The only time that Jodorowsky seemed to lose his mind a little was near the end of the documentary when he said his adaptation of the novel “Dune” was a ‘rape’ of the book.  Oddly, he called it a rape several times but added that his raping of the book was a ‘loving’ one.

After this whole package was assembled with Jodorowsky’s crazy ideas, it wasn’t a surprise that no studio in Hollywood would fund the film.  Nicolas Winding Refn makes some odd comments about feeling that the executives were simply afraid of such a mind-expanding film.  In reality, they were probably prudently questioning how this film could ever come together without costing all of the money in the world.  Jodorowsky’s history as a surrealist and the film’s narrative not being a conventional book adaptation would have raised some huge red flags and I can’t see how the film would have amounted to more than a cult classic if it had ever gotten produced.

The rights to “Dune” moved into the hands of others and director David Lynch eventually finished an adaptation of the book in the mid-1980s.  Jodorowsky seemed genuinely concerned that Lynch would do a better job than him with “Dune” and respected Lynch’s talent.  Brontis drug his father to see Lynch’s “Dune” and Jodorowsky was relieved to find that the film was a disaster.  He admitted how that revelation helped him hold out hope that his vision might still someday be realized.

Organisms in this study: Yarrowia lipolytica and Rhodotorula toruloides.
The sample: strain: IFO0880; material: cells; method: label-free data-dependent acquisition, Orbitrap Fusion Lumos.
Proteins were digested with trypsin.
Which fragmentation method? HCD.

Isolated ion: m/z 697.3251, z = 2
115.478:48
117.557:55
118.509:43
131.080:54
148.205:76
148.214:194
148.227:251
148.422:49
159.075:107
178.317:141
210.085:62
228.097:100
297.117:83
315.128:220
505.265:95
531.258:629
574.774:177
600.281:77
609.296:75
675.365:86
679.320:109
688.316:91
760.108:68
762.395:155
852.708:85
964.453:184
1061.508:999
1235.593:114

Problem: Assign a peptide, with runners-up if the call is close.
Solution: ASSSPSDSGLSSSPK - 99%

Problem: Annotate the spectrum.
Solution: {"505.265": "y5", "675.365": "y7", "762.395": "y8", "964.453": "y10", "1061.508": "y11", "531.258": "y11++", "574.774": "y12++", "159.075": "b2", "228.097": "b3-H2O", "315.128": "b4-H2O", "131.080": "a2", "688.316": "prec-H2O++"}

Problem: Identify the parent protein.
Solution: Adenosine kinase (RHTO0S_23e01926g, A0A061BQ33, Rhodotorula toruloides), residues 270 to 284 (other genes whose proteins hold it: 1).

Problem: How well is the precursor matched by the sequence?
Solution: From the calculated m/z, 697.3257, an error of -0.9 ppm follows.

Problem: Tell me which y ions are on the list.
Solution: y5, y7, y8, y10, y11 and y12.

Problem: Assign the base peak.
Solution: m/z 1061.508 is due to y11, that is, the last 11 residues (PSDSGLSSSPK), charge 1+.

The filmmakers behind the documentary tried to draw some connections whereby the Moebius storyboards from Jodorowsky’s “Dune” were swiped for films like “Contact” and “Raiders of the Lost Ark.”  I’m not sure how far I’d go with those claims though as they often seemed coincidental.  That said, it was undeniable that the core team working for Jodorowsky was responsible for “Alien.”  As much as Ridley Scott received credit for that film, the brain trust behind that story and the designs on “Alien” were actually the core people who had worked for Jodorowsky on “Dune.”  For that reason, I can agree with the film’s assertion that without Jodorowsky’s “Dune” there would be no “Alien” and then no “Blade Runner,” no cyberpunk, and no “The Matrix.”

Jodorowsky’s “Dune” was probably best being what it ended up being – a collection of exquisite pre-production art and a behind-the-scenes story worthy of a documentary.  I do hope that someday the compilation pitch book that Jodorowsky refers to repeatedly in the documentary is made available to the public in a reprint format.